"All the world's a stage, and all the men and women merely players".
Masahiro Shinoda, a prominent figure of the Japanese New Wave, gives the above phrase from William Shakespeare's "As you Like it" (1600), its most literal interpretation in his "Double Suicide" (1969), where Shakespearean tragedy meets Bunraku, the traditional Japanese puppet theatre.
Adapting Monzaemon Chikamatsu's "The Love Suicides at Amijima", a 1721 play originally written for the Bunraku puppet theatre, Shinoda transcends the boundaries of experimental cinema by seamlessly fusing two great forms of art, theatre and cinema, while retaining its traditional Japanese ethos. The story revolves around a paper merchant Jihei, who is madly in love with Koharu, a courtesan. Only Jihei is a married man, with two children and hence their love is a forbidden one. Since Jihei is not financially well off to redeem or buy out Koharu, the two decide to end their lives in a suicide pact, seeing death as the only possible conclusion to their ill-fated love story. There are twists and turns in the narrative that unfolds with an operatic intensity, as it marches towards its inevitable, bone-chilling culmination.
But the tale is an age old one, depicting the classical conflict between duty towards society and personal feelings/desires, and it is not really what catches our attention. What stands out and towers over most other products of cinema is Shinoda's unique vision, his realization of this vision and the medium he chooses to tell this story. And hence, in an opening that throws us off guard, we are treated to what looks like a 'making of' feature of a puppet play with the crew's verbal exchanges regarding certain acts and set design of the play. We are given a glimpse of the Kuroko, the stagehands in traditional Japanese theatre, preparing for this puppet play. The Kuroko are actually people dressed up entirely in black, from head to toe. They are so dressed, for they are supposed to be invisible to the proceedings on stage and are merely there to hand out props to the players, move sets between acts, and assist in quick scene and stage changes.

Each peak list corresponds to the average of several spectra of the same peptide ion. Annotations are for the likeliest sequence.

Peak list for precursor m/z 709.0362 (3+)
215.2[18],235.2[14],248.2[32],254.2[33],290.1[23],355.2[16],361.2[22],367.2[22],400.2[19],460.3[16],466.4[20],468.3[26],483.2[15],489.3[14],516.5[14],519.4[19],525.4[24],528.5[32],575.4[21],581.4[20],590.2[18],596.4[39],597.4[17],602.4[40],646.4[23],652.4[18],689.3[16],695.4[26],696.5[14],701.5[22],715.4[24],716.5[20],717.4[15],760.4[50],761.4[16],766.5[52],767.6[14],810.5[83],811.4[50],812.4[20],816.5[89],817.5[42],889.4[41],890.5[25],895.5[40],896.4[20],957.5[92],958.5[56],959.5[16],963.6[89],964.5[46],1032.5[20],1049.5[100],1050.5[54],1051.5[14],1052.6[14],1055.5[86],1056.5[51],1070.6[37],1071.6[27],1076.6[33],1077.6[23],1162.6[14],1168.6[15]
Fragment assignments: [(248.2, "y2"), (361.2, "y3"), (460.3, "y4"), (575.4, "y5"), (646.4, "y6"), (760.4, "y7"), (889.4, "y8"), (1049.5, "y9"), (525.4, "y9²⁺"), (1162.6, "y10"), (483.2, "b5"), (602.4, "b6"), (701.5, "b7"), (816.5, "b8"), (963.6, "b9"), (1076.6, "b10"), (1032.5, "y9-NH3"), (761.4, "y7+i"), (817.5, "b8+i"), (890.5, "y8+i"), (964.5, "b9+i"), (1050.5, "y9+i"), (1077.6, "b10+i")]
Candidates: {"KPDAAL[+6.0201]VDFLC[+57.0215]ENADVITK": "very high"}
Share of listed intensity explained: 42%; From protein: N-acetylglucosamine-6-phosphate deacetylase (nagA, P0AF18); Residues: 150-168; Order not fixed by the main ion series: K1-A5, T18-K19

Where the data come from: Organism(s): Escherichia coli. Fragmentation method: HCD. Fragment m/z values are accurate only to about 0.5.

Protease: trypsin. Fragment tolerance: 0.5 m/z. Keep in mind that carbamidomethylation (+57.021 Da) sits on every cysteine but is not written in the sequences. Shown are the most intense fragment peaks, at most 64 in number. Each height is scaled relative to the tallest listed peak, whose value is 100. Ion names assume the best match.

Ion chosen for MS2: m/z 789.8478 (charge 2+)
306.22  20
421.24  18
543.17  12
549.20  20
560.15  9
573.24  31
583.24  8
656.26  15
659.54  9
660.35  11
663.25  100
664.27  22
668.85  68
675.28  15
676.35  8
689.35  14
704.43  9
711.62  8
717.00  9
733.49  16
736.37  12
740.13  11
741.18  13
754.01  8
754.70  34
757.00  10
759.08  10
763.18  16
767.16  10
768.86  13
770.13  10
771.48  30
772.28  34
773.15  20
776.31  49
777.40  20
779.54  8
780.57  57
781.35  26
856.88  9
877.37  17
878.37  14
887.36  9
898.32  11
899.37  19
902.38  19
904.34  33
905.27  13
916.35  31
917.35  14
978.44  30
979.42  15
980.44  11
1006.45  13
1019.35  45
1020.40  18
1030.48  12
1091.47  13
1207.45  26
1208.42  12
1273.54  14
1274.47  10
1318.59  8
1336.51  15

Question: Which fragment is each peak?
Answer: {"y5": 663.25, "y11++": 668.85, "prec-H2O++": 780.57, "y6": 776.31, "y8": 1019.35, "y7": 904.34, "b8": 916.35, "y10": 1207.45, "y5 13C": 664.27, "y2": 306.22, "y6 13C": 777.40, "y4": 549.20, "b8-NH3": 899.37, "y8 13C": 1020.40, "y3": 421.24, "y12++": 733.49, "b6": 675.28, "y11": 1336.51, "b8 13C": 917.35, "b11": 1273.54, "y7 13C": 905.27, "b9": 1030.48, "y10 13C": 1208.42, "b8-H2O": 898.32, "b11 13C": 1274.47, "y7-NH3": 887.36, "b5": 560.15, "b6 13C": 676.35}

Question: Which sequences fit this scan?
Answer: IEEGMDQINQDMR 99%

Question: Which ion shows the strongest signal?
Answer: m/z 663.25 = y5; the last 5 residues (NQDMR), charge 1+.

Post the credits, the story begins, only not with puppets but with human actors, with a deliberate, stagey set design that looks like a stage in a theatre, while retaining the Kuroko anyway, who double up as stagehands as well as puppeteers! Thus, throughout the film, these hooded black figures are omnipresent, sometimes providing a voice-over narration between scenes, or explaining a particular prop in a scene, by literally freezing the action! This device in no way distracts and in fact, makes our jaw drop, for little by little, we realize what Shinoda really intends with this deliberate technique employed in the case of "Double Suicide". The way these figures appear during some key sequences and hand over objects to carry out the next inevitable scene, spell out their role in this entire affair. They are literally the hands of fate, puppet-masters, angels, or Gods, if you must, manipulating these characters and executing their destiny.